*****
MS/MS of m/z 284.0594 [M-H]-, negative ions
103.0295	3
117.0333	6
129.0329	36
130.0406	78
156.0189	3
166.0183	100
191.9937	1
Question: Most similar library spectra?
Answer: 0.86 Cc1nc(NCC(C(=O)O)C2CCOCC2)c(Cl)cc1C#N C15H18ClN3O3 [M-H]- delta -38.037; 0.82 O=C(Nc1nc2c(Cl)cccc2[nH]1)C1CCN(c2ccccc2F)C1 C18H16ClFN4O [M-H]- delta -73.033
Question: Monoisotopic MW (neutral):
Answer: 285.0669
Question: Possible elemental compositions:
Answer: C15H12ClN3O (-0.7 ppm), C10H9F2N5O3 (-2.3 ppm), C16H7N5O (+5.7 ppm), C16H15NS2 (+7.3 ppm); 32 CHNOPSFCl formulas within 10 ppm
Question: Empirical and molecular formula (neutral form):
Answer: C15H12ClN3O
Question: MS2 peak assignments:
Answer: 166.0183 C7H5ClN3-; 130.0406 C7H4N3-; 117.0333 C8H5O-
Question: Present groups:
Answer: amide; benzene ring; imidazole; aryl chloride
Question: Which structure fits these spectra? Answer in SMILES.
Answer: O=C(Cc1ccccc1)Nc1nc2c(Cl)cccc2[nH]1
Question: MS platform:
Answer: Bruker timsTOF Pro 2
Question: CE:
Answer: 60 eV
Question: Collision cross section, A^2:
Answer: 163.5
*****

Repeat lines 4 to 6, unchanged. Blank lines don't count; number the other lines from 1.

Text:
129.0329	36
130.0406	78
156.0189	3